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Genetic diversity in caribou linked to past and future climate change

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Climate-driven range fluctuations during the Pleistocene have continuously reshaped species distribution leading to populations of contrasting genetic diversity. Contemporary climate change is similarly influencing species distribution and population structure, with important consequences for patterns of genetic diversity and species’ evolutionary potential1. Yet few studies assess the impacts of global climatic changes on intraspecific genetic variation2,3,4,5. Here, combining analyses of molecular data with time series of predicted species distributions and a model of diffusion through time over the past 21 kyr, we unravel caribou response to past and future climate changes across its entire Holarctic distribution. We found that genetic diversity is geographically structured with two main caribou lineages, one originating from and confined to Northeastern America, the other originating from Euro-Beringia but also currently distributed in western North America. Regions that remained climatically stable over the past 21 kyr maintained a high genetic diversity and are also predicted to experience higher climatic stability under future climate change scenarios. Our interdisciplinary approach, combining genetic data and spatial analyses of climatic stability (applicable to virtually any taxon), represents a significant advance in inferring how climate shapes genetic diversity and impacts genetic structure.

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Figure 1: Population genetic structure of caribou.
Figure 2: Hindcasted distribution of caribou genetic lineages, as defined by SDMs from 21 ka to present.
Figure 4: Models of genetic diversity.
Figure 3: Stability of climatic suitability for caribou.

Change history

  • 09 January 2014

    In the version of this Letter originally published online, the funding information for K. M. was missing from the Acknowledgements section. This has now been corrected in all versions of the Letter.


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We thank J. Adamczewski, T. Baker, A. Beauchemin, K. Beckmen, V. Brodeur, M. Campbell, D. Cooley, S. Crowley, M. Dumond, D. Elliott, D. Ehrich, D. Fortin, M. Gamberg, R.A. Ims, L. Jourdain, M. Kholodova, I. Menyshena, J. Neville, M. Paré, D. Paetkau, K. I. Prokovsky, K. Poole, D. Riach, S. Rivard, G. H. Roffler, D. Russel, M-H. St-Laurent, R. Serrouya, A. Sokolov, V. Sokolov, A. Stien, J. Taillon, J. Williams, N. G. Yoccoz, the Government of Yukon, the Government of Northwest Territories, the Government of Nunavut, the Government of Labrador and Newfoundland, le Gouvernement du Québec, the Alaska Department of Fish and Game, Hydro-Québec and Manitoba Hydro for providing help to collect samples. Financial support was provided by partners of Caribou Ungava, that is, ArcticNet, Natural Sciences and Engineering Research Council of Canada (NSERC), Hydro-Québec, Xstrata Nickel-Mine Raglan, Fédération des Pourvoiries du Québec, CircumArctic Rangifer Monitoring and Assessment Network, Ministère des Resources Naturelles et de la Faune du Québec, Labrador and Newfoundland Wildlife Division, First Air, Makivik Corporation, Fédération Québécoise des Chasseurs et Pêcheurs, Fondation de la Faune du Québec, Institute for Environmental Monitoring and Research, Canada Foundation for Innovation, Petroleum Technology Alliance of Canada, Canadian Association of Petroleum Producers and Norwegian Research Council. K.M. acknowledges support from the National Science Foundation IGERT program, the National Fish and Wildlife Foundation, and Alaska EPSCoR NSF award #EPS-0701898 and the state of Alaska. We are grateful to C. Hins, S. de Bellefeuille and G. Côté for logistic support and T. Broquet and P. Legagneux for discussions.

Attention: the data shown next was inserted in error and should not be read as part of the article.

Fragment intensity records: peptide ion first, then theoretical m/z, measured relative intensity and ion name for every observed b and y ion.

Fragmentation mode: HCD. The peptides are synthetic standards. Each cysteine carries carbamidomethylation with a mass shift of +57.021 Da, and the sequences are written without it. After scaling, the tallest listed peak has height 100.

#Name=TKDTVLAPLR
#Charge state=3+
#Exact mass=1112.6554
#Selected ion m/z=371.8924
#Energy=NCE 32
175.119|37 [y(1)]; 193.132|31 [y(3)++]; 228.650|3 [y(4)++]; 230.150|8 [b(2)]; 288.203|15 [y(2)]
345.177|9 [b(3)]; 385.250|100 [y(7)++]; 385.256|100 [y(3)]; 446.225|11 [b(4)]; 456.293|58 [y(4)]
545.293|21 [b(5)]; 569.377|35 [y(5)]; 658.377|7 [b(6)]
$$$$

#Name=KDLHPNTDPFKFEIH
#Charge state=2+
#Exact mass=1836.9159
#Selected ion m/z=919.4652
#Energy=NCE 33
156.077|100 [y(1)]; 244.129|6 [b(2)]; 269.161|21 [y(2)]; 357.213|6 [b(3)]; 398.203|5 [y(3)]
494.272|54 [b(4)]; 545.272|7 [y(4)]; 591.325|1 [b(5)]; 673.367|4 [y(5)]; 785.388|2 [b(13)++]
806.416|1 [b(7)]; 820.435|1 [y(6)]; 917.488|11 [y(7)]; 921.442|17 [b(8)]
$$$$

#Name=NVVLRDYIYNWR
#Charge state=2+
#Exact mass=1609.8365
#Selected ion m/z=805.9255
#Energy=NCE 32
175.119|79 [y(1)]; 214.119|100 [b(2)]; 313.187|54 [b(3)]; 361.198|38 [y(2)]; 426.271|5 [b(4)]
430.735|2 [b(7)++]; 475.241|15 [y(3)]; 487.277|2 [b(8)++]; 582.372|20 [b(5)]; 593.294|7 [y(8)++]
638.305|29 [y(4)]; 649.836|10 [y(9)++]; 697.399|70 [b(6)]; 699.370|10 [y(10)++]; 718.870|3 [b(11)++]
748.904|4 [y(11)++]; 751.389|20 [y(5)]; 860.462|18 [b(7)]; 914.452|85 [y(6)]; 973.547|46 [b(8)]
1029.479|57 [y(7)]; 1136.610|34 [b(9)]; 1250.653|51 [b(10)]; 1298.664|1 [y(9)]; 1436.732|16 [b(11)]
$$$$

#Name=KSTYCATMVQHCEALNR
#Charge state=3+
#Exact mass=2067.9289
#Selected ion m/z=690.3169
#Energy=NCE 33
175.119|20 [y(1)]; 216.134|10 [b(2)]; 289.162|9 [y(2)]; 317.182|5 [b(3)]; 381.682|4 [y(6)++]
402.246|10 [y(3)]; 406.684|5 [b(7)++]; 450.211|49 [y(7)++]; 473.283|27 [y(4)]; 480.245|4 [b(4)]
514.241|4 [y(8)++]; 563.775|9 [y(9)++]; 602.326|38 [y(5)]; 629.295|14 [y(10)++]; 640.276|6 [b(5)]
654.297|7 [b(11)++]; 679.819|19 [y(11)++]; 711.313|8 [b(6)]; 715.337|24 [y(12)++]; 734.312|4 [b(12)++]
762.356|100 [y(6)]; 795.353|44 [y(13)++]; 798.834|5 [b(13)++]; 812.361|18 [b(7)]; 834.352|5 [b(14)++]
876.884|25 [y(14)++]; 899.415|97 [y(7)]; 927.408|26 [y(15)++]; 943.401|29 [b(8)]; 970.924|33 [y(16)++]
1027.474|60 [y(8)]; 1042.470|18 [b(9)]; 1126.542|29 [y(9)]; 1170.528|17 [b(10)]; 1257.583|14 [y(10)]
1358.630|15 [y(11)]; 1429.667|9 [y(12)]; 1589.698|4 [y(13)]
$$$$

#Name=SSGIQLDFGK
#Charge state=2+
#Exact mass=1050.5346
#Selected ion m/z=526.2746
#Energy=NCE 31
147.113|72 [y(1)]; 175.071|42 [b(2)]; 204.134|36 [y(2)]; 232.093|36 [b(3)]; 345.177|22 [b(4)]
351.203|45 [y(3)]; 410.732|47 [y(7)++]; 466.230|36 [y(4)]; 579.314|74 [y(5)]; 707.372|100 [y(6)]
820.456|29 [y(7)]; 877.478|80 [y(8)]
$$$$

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Authors and Affiliations



S.D.C. had the original idea for the study. L.B. was responsible for supervising the genetic analyses. G.Y., L.P., S.D.C. and L.B. designed the research. S.C., C.C., C.D., K.J.H., R.J.I., D.A.J., L.K., N.L., K.M., M.M., K.L.P., K.H.R., T.S, S.G.Þ, B.V.W. and S.D.C. collected the samples. G.Y., L.P. and J.O. carried out the analyses, wrote the manuscript and the Supplementary Information, with input from N.L., A.G., S.D.C. and L.B. All authors discussed the results, implications and edited the manuscript.

Corresponding authors

Correspondence to Glenn Yannic, Louis Bernatchez or Steeve D. Côté.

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The authors declare no competing financial interests.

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Yannic, G., Pellissier, L., Ortego, J. et al. Genetic diversity in caribou linked to past and future climate change. Nature Clim Change 4, 132–137 (2014).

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